you obviously missed many key points in the article, particularly how DBTs are often manipulated or not run as DBT's.
Noticed, hence the use of the word 'schizophrenic' to describe the article in my *very first sentence*

You also likely didn't notice that Dr. Floyd Toole was one of the peer reviewers and contributors of points that you criticize, but I'd expect nothing less given your earned forum reputation :rolleyes:

I did notice, that's exactly why I suggested you run the DBT sections by Toole (and I notice that Olive has contributed to forum threads, so he's suggested there too). Are you saying you did? Can you point him to my reply and get some feedback? I'd love to hear his views on those points.


I also notice you didn't actually address any of my points. ( It's OK, your reputation on this subject is what it is, too. )
 
dobyblue

dobyblue

Senior Audioholic
Typo comment - feel free to delete after reading

The bottom line is it’s (rarely true) and most of the time just plain nonsense.

Putting "rarely true" in brackets results in a garbled sentence. Read the sentence without the brackets and you'll see what I mean. You should eliminate the brackets altogether.
 
gene

gene

Audioholics Master Chief
Administrator
Noticed, hence the use of the word 'schizophrenic' to describe the article in my *very first sentence*




I did notice, that's exactly why I suggested you run the DBT sections by Toole (and I notice that Olive has contributed to forum threads, so he's suggested there too). Are you saying you did? Can you point him to my reply and get some feedback? I'd love to hear his views on those points.


I also notice you didn't actually address any of my points. ( It's OK, your reputation on this subject is what it is, too. )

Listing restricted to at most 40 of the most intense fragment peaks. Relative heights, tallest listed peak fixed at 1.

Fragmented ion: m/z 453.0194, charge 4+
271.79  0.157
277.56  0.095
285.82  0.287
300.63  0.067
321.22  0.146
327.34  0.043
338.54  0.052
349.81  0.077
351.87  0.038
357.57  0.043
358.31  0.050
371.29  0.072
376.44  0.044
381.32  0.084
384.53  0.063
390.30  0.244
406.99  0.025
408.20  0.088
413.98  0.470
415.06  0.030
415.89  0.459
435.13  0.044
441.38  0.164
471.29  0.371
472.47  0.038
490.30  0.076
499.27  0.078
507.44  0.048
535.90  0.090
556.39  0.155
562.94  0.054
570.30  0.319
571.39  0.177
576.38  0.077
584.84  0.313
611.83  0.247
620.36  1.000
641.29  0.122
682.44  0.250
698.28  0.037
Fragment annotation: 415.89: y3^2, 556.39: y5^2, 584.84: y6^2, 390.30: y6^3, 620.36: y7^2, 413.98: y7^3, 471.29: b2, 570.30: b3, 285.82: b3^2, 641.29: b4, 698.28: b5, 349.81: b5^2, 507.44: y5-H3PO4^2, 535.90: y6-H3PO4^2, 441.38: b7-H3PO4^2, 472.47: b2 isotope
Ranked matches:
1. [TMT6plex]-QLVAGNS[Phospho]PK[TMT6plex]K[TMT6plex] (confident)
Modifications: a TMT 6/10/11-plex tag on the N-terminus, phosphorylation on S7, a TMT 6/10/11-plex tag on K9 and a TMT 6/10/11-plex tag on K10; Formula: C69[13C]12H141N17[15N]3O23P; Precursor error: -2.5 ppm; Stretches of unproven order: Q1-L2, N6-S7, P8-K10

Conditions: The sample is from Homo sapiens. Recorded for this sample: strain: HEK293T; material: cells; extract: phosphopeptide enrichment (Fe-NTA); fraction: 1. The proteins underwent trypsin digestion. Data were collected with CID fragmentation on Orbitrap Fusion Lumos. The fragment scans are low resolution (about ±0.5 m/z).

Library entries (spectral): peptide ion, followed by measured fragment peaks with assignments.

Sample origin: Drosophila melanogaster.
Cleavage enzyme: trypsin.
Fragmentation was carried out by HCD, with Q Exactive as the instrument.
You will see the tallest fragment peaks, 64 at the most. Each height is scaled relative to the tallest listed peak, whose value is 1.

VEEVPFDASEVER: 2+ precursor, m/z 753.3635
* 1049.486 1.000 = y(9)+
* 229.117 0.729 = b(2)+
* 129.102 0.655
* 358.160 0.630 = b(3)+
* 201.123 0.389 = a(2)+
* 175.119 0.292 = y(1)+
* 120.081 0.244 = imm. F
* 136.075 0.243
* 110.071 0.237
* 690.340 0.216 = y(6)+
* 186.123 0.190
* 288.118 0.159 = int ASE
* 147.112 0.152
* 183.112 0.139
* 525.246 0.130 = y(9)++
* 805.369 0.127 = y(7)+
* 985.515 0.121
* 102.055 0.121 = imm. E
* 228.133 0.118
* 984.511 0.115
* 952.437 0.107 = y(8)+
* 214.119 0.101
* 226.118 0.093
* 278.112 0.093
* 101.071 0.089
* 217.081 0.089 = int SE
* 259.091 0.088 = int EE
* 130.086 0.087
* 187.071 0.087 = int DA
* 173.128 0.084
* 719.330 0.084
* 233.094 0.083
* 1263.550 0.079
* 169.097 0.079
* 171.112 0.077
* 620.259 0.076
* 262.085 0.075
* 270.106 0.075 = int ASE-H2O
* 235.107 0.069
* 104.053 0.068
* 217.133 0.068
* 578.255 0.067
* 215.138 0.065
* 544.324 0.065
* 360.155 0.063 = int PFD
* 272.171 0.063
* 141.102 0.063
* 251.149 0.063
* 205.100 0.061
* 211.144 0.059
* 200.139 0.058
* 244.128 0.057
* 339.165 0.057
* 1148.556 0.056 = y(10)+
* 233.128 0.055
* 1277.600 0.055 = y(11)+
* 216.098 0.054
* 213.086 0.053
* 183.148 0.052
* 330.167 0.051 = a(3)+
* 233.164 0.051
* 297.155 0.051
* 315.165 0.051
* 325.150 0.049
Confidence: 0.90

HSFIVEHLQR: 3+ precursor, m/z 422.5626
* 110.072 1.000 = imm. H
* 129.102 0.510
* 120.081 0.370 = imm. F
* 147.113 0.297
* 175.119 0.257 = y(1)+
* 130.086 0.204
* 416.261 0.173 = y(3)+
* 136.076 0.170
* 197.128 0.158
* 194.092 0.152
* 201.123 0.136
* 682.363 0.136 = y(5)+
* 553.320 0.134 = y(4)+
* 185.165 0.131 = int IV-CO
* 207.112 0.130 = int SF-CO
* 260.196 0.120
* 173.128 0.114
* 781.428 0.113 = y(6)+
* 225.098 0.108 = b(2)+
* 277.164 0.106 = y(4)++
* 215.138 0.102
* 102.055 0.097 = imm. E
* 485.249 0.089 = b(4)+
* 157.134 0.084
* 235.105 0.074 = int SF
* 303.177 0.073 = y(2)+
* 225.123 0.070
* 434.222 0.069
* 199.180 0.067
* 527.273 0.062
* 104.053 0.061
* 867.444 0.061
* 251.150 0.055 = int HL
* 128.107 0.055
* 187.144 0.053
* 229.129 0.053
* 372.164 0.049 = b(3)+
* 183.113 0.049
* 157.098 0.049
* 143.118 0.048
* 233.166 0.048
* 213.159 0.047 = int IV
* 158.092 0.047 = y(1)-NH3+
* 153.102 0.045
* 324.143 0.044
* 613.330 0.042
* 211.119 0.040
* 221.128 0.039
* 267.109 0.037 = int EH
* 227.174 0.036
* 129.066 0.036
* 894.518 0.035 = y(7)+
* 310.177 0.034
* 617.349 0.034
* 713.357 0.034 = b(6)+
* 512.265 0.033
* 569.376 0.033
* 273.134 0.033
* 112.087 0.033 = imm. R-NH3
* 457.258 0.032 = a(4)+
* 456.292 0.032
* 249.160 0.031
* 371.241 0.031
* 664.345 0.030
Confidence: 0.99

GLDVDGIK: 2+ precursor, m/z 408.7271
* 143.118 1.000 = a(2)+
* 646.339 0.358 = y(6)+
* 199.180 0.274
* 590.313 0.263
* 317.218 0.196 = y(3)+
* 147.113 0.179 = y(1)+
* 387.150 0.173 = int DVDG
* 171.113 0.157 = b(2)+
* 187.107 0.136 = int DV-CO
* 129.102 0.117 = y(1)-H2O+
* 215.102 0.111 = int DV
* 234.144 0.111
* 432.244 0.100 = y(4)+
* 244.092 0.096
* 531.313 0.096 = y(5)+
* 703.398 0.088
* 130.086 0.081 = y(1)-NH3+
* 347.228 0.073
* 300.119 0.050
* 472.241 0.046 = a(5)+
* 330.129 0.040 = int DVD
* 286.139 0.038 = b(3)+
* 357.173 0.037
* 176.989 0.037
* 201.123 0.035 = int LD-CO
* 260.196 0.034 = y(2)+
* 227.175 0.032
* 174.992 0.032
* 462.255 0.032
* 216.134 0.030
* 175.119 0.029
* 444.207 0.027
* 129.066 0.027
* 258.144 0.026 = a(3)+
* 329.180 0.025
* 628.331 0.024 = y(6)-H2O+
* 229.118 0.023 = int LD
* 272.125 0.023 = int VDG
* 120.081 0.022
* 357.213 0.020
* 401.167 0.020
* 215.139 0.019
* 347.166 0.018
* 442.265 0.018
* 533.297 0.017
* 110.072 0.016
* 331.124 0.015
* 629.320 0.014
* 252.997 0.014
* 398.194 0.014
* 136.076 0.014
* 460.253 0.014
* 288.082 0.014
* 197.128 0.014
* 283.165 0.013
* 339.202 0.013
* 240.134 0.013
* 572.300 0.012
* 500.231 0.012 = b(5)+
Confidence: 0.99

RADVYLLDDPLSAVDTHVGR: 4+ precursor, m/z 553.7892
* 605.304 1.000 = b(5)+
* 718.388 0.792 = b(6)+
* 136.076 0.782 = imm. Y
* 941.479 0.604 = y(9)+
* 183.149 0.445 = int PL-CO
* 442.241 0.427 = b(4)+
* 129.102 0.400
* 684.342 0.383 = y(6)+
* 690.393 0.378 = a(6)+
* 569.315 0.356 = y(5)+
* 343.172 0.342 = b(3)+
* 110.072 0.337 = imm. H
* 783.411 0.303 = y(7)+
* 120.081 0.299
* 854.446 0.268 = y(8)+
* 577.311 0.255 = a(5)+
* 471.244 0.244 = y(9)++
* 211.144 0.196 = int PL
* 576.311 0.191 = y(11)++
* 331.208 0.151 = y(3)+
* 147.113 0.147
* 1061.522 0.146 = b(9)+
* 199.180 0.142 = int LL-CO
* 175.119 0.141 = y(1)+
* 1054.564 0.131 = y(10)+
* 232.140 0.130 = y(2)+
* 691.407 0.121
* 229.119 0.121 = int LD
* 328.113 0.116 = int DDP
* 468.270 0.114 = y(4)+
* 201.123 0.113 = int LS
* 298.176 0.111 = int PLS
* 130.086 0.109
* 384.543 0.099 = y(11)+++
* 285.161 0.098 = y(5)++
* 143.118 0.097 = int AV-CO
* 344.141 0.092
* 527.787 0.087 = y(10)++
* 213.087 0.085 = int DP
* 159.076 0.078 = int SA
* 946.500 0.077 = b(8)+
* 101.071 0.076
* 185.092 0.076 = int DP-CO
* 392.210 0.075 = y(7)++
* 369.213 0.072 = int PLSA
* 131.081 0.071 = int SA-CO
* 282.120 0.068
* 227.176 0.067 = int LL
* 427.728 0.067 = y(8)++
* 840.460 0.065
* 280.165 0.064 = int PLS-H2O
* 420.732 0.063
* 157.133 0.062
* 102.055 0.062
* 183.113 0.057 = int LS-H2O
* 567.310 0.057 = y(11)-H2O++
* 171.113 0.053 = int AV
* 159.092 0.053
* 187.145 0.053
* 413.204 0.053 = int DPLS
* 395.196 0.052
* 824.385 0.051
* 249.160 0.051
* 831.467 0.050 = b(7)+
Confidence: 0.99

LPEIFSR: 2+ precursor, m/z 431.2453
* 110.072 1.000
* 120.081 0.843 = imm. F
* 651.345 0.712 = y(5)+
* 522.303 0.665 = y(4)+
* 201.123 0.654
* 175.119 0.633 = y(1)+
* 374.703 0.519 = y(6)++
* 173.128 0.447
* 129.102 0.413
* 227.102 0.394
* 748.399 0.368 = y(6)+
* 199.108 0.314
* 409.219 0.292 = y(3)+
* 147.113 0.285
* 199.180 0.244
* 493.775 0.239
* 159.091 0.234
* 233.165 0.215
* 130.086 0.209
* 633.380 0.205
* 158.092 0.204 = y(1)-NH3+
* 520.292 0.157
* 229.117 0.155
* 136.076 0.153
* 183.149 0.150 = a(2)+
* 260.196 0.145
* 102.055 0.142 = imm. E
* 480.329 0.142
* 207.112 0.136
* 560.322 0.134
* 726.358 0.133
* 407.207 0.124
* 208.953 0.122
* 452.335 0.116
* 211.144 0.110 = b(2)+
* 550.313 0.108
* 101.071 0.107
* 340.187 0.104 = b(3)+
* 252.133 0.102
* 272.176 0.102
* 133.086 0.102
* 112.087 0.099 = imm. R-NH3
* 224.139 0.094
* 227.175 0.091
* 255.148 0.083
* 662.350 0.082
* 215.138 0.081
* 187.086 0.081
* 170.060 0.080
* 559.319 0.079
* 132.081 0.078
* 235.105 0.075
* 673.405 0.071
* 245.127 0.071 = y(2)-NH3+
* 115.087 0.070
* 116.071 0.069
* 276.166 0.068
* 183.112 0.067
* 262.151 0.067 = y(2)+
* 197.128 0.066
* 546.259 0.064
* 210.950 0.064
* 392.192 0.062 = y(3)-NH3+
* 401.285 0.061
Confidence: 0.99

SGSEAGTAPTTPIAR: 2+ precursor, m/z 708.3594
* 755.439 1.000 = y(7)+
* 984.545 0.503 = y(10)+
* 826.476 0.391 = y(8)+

Sean Olive did not publicly comment on this article as far as I am aware. He did give me some feedback initially and I made some changes accordingly. I have immense respect for Dr. Toole and Dr Sean Olive but it doesn't mean I always agree with their research or how Harman decides to trickle that research into their actual products.

What I say may not be very popular with some manufacturers but I base in on my 20+ years of experience in this field as well as my scientific training as an audio engineer that spent years in the telecom industry setting up controlled listening tests and also contributing to standards bodies and dealing with the politics therein. It is no coincidence that every speaker company that cherishes the blind test always wins their own shootouts. Though I notice that rhetoric has been wining down in the last few years since I've been writing about it. I rarely see loudspeaker companies use the term "similarly good" these days ;) Now they often claim they use blind testing to better understand perceptual differences product upgrades in their own products more so than to compare to other brands.
 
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gene

gene

Audioholics Master Chief
Administrator
The bottom line is it’s (rarely true) and most of the time just plain nonsense.

Putting "rarely true" in brackets results in a garbled sentence. Read the sentence without the brackets and you'll see what I mean. You should eliminate the brackets altogether.
Please tell me where this is in the article so I can fix it. thanks.
 
krabapple

krabapple

Banned
Btw, labeling me as a 'forum troll idiot that just begs for attention' is such a classy move, Gene. Or is that Clint 'evolution? it's a hoax!' DeBoer's doing? Between this and that shadowbanning episode, I have to wonder....